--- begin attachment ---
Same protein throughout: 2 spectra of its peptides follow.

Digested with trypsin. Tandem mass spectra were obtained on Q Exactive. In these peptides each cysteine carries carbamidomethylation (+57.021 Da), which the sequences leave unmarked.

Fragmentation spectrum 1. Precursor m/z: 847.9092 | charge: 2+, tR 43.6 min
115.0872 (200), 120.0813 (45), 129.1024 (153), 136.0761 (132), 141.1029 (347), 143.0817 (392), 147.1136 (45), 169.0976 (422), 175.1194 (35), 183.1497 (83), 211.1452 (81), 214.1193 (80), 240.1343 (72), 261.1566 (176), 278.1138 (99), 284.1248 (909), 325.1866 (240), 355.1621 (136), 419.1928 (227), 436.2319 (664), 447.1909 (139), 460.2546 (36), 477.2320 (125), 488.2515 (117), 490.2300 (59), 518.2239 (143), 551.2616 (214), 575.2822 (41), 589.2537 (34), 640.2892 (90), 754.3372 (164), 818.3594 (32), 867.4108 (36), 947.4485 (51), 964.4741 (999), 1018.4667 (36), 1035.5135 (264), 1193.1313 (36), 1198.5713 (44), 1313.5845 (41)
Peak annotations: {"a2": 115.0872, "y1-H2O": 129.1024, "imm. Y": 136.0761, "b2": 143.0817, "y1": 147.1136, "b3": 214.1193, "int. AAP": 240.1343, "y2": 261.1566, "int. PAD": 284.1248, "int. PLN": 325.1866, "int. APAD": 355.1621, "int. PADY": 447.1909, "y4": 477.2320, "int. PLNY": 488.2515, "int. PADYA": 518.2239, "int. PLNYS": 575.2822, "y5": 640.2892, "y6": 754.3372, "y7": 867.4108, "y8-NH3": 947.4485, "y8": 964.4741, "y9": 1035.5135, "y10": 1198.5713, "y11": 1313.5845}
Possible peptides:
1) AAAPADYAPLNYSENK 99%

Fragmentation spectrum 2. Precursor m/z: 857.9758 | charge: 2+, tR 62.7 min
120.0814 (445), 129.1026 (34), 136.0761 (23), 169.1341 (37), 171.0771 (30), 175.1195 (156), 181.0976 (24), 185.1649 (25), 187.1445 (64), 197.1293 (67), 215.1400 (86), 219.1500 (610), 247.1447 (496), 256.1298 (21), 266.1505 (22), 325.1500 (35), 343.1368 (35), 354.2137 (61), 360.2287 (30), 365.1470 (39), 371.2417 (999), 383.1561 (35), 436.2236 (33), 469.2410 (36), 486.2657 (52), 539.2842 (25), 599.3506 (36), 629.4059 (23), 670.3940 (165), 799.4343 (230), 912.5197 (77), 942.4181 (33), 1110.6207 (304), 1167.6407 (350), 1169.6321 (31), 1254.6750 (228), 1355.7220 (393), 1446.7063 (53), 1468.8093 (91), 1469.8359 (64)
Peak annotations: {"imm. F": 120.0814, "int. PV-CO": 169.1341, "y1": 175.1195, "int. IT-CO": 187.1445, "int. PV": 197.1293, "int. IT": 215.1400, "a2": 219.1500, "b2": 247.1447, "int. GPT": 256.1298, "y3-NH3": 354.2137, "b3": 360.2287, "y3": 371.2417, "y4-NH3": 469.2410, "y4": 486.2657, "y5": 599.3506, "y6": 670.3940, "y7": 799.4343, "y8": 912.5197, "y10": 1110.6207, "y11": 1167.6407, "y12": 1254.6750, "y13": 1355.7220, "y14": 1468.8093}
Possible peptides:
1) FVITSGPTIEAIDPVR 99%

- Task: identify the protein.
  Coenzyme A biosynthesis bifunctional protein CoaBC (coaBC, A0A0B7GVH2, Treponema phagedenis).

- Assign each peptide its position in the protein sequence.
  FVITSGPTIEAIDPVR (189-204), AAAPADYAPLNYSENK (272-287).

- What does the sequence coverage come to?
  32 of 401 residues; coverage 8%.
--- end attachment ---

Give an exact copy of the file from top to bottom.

Same protein throughout: 2 spectra of its peptides follow.

Digested with trypsin. Tandem mass spectra were obtained on Q Exactive. In these peptides each cysteine carries carbamidomethylation (+57.021 Da), which the sequences leave unmarked.

Fragmentation spectrum 1. Precursor m/z: 847.9092 | charge: 2+, tR 43.6 min
115.0872 (200), 120.0813 (45), 129.1024 (153), 136.0761 (132), 141.1029 (347), 143.0817 (392), 147.1136 (45), 169.0976 (422), 175.1194 (35), 183.1497 (83), 211.1452 (81), 214.1193 (80), 240.1343 (72), 261.1566 (176), 278.1138 (99), 284.1248 (909), 325.1866 (240), 355.1621 (136), 419.1928 (227), 436.2319 (664), 447.1909 (139), 460.2546 (36), 477.2320 (125), 488.2515 (117), 490.2300 (59), 518.2239 (143), 551.2616 (214), 575.2822 (41), 589.2537 (34), 640.2892 (90), 754.3372 (164), 818.3594 (32), 867.4108 (36), 947.4485 (51), 964.4741 (999), 1018.4667 (36), 1035.5135 (264), 1193.1313 (36), 1198.5713 (44), 1313.5845 (41)
Peak annotations: {"a2": 115.0872, "y1-H2O": 129.1024, "imm. Y": 136.0761, "b2": 143.0817, "y1": 147.1136, "b3": 214.1193, "int. AAP": 240.1343, "y2": 261.1566, "int. PAD": 284.1248, "int. PLN": 325.1866, "int. APAD": 355.1621, "int. PADY": 447.1909, "y4": 477.2320, "int. PLNY": 488.2515, "int. PADYA": 518.2239, "int. PLNYS": 575.2822, "y5": 640.2892, "y6": 754.3372, "y7": 867.4108, "y8-NH3": 947.4485, "y8": 964.4741, "y9": 1035.5135, "y10": 1198.5713, "y11": 1313.5845}
Possible peptides:
1) AAAPADYAPLNYSENK 99%

Fragmentation spectrum 2. Precursor m/z: 857.9758 | charge: 2+, tR 62.7 min
120.0814 (445), 129.1026 (34), 136.0761 (23), 169.1341 (37), 171.0771 (30), 175.1195 (156), 181.0976 (24), 185.1649 (25), 187.1445 (64), 197.1293 (67), 215.1400 (86), 219.1500 (610), 247.1447 (496), 256.1298 (21), 266.1505 (22), 325.1500 (35), 343.1368 (35), 354.2137 (61), 360.2287 (30), 365.1470 (39), 371.2417 (999), 383.1561 (35), 436.2236 (33), 469.2410 (36), 486.2657 (52), 539.2842 (25), 599.3506 (36), 629.4059 (23), 670.3940 (165), 799.4343 (230), 912.5197 (77), 942.4181 (33), 1110.6207 (304), 1167.6407 (350), 1169.6321 (31), 1254.6750 (228), 1355.7220 (393), 1446.7063 (53), 1468.8093 (91), 1469.8359 (64)
Peak annotations: {"imm. F": 120.0814, "int. PV-CO": 169.1341, "y1": 175.1195, "int. IT-CO": 187.1445, "int. PV": 197.1293, "int. IT": 215.1400, "a2": 219.1500, "b2": 247.1447, "int. GPT": 256.1298, "y3-NH3": 354.2137, "b3": 360.2287, "y3": 371.2417, "y4-NH3": 469.2410, "y4": 486.2657, "y5": 599.3506, "y6": 670.3940, "y7": 799.4343, "y8": 912.5197, "y10": 1110.6207, "y11": 1167.6407, "y12": 1254.6750, "y13": 1355.7220, "y14": 1468.8093}
Possible peptides:
1) FVITSGPTIEAIDPVR 99%

- Task: identify the protein.
  Coenzyme A biosynthesis bifunctional protein CoaBC (coaBC, A0A0B7GVH2, Treponema phagedenis).

- Assign each peptide its position in the protein sequence.
  FVITSGPTIEAIDPVR (189-204), AAAPADYAPLNYSENK (272-287).

- What does the sequence coverage come to?
  32 of 401 residues; coverage 8%.